Leading By Example: IF WE ARE EXPECTED TO COMPLY WITH ORDINANCES, WHY HAVEN’T SOME OF OUR CITY OFFICIALS ALREADY DONE SO?
In the last blog I started a new section with the heading of Homo Hypocriticus. For many years, I have noticed that humans (Homo sapiens), myself included, have a tendency to be hypocrites to one degree or another. So the intention of the new section is to point out examples of what myself or others consider hypocritical and usually unjust behavior by government or others.
In This Article:
Background on New Nuisance and Sidewalk Ordinance Issues
August 14th Council Meeting
Sampling of Properties belonging to Councilors or government officials
Recently, there has been a flurry of articles, an editorial, and one letter in the local papers related to a new initiative by the City Council and City staff to begin enforcing local nuisance and safety ordinances. These include those dealing with sidewalk maintenance, and most of these ordinances have been ignored for years, if not decades. The initiative, announced by City Manager Steve Brocato on August 1st, and reported in local papers, said the city “will get more aggressive in enforcing ordinances that prohibit “nuisances” on their property,” including “weeds, trash and dilapidated vehicles.” (Herald/Jacoby/8-2-07) City Manager Steve Brocato asked residents to turn themselves in as violators by calling the City’s planning director, Evan MacKenzie, by Aug. 31, and the city would work with them. (Ibid.) The Record-Courier reported similarly about “voluntary compliance” on August 9th and said that “A nuisance property is characterized by large amounts of materials not necessary or typical for residential use and not kept within an enclosed structure.” (I thought Baker City was the "Premier Rural Experience.") They also reported that those not approaching the City by August 31 would be subject to fines of $500.00 for each violation they find and an additional $500.00 for each day that the violation is allowed to continue. According to the Record-Courier, “After the grace period, the City will start aggressively pursuing enforcement of nuisance properties.”
Let me say out front that short of real, as opposed to imagined, safety issues and crime problems, including dogs running loose, I generally don’t care what people do with their property. I don’t care if your sidewalk is crumbling or whether you have one or not. I don’t want one and can’t afford one. I moved to the area on the west side of the tracks because it provided opportunities, as well as room, for animals, firewood processing, vehicles, gardens, etc. My house is old and I’m not in to trimming hedges, but the roof is new and the place is fine for me. I could see the condition of properties in my neighborhood and decided I could live with that and, in fact, that it fit in with the way I wanted to live. What other people consider visual nuisances just doesn’t offend me that much. Too me, the way we live in much of Baker City is related to the rural experience that our City is suppose to cherish. If someone is obsessive/compulsive about order and tidiness, then they need to go somewhere else, like north Elm Street, the subdivisions around the golf course, or Portland.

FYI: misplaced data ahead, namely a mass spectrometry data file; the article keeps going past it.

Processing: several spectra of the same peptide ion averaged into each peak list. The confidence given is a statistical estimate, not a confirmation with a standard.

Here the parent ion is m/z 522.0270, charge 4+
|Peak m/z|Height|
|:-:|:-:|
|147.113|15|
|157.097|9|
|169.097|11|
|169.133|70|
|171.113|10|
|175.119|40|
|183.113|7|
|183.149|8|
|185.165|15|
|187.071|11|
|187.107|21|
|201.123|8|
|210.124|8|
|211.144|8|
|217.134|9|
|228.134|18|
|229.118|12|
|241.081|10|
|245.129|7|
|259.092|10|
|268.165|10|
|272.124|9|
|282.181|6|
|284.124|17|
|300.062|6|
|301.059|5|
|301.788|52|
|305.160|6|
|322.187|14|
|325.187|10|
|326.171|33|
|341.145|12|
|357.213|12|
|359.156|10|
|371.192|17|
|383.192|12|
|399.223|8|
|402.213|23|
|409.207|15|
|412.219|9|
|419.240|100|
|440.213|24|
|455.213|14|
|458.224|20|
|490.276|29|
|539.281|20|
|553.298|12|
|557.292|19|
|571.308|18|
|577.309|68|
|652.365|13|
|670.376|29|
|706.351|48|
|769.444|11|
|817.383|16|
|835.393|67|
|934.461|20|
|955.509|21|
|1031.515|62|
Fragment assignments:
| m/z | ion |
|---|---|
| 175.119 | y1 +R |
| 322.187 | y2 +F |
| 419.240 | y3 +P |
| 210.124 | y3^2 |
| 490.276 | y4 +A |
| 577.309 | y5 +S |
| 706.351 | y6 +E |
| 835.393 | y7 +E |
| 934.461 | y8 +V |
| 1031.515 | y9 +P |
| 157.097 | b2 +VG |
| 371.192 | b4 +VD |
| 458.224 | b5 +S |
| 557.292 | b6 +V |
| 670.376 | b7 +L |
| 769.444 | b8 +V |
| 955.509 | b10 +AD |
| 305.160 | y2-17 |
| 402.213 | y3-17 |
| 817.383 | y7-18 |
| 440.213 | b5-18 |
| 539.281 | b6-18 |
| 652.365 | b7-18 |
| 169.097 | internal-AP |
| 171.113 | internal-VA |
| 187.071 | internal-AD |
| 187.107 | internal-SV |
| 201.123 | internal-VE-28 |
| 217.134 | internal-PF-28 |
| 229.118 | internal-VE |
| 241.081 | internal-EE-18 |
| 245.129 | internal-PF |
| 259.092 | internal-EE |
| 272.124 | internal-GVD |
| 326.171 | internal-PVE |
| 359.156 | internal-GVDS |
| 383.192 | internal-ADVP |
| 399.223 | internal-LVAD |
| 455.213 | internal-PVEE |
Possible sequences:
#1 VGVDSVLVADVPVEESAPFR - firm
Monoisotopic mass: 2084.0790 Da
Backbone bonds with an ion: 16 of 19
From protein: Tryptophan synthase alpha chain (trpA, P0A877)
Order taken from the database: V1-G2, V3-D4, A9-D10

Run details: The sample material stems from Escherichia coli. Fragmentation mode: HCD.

In the past, the policy on ordinance enforcement was to respond to complaints only. For example, the council minutes for Sept. 26, 2006 say “The Police Department normally enforces the [abandoned vehicles] ordinance only in response to complaints from members of the public.” Then in May or June, allegedly due to police overtime issues related to training time, the City decided to hire a new police officer and part-time evidence room clerk. Turns out that the new officer and clerk will enable the community service officer to “look for violations as well” on a full time basis (Herald/Jacoby/8-2-07). The problem I have with this approach is the abruptness of the change from little or no enforcement to what may be “aggressive” enforcement in such an abrupt manner and without any period of public input and discussion.
On August 3, 2007, the Herald printed a letter (the Herald doesn’t print all the letters sent to them even when they comply with all their nit-picky requirements, just the ones they arbitrarily choose to print) from a newbie to Eastern Oregon claiming that “Baker City is the dirtiest town I have ever lived in.” The gentleman had spent 20 years immersed in the spit-and–polish of the US Navy, and perhaps his mother never let him play in the dirt, so now he wants us to change our ways and “clean up Baker City.” It seems that when people come to a new place to live that they always want to make it like the place they came from. Change is fine if is based in actual safety or sustainability issues, but I don’t think people ought to be able to impose their subjective tastes on others. He suggested that “You folks as civic leaders need to get in your cars or better yet, go for a walk and just look around,” but even many of the “civic leaders” pushing this campaign are not from Baker City originally. They are for the most part pretty well off too. Several of our Councilors have rental and other property investments in town. Almost all are business people hoping to attract additional business to Baker City. (Dare I say we are run by a business cabal?) They, like a lot of new people who hale from more urban areas, may have a problem with our “dirty little secret.” The class and economic dimensions of this issue are deliberately obscured and ignored, but they are right under the surface